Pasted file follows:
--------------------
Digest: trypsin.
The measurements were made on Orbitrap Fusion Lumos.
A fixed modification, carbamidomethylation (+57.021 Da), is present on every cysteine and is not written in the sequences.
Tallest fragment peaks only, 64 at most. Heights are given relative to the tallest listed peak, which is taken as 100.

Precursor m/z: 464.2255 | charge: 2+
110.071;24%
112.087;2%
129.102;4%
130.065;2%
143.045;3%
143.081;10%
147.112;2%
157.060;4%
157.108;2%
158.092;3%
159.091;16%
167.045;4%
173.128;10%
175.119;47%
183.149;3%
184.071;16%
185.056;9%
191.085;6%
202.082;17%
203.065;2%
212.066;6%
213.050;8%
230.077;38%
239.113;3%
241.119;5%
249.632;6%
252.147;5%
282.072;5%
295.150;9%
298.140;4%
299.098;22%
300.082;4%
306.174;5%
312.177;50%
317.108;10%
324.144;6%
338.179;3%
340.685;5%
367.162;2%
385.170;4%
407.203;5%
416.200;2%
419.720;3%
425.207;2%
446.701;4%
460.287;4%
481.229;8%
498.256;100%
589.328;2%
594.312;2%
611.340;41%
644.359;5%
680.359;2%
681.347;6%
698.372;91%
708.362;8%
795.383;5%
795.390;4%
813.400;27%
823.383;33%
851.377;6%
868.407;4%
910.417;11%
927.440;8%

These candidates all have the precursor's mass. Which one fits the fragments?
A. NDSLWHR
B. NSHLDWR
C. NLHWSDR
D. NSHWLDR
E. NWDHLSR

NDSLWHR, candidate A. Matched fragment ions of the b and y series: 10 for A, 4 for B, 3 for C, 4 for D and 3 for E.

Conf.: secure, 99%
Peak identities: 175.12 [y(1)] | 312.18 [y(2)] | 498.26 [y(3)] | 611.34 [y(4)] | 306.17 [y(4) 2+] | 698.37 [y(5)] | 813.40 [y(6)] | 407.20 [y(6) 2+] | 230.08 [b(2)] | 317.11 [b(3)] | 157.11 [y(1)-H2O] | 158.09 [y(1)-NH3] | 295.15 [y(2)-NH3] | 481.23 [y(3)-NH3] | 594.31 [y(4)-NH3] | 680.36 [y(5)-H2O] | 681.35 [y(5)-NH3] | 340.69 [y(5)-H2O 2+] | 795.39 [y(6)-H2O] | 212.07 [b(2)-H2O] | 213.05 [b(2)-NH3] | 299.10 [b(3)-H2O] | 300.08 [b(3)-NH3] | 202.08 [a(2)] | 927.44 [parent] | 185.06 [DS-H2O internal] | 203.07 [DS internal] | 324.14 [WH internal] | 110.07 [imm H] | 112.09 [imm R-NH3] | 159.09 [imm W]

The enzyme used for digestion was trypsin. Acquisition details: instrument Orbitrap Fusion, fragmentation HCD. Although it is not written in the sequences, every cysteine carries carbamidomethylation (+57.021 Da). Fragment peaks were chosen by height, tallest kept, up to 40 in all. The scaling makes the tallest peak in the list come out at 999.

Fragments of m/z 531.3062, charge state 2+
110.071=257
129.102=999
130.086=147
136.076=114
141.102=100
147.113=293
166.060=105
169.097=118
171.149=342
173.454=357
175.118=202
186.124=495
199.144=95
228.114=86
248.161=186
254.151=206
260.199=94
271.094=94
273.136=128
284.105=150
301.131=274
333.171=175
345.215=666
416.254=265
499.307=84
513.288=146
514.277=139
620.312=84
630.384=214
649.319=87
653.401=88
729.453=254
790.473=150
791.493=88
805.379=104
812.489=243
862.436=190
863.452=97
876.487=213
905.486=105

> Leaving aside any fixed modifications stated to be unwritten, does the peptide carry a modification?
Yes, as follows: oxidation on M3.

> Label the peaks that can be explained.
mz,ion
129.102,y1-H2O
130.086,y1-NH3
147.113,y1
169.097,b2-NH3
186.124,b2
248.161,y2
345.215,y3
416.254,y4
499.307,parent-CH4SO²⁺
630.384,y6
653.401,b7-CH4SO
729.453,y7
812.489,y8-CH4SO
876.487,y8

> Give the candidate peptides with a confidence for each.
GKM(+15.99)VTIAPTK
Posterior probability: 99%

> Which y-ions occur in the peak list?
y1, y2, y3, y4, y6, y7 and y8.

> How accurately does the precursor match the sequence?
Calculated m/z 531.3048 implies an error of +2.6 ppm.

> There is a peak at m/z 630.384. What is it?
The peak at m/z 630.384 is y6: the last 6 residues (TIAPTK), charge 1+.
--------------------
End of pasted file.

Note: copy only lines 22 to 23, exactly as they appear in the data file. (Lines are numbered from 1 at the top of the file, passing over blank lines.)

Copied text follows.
185.056;9%
191.085;6%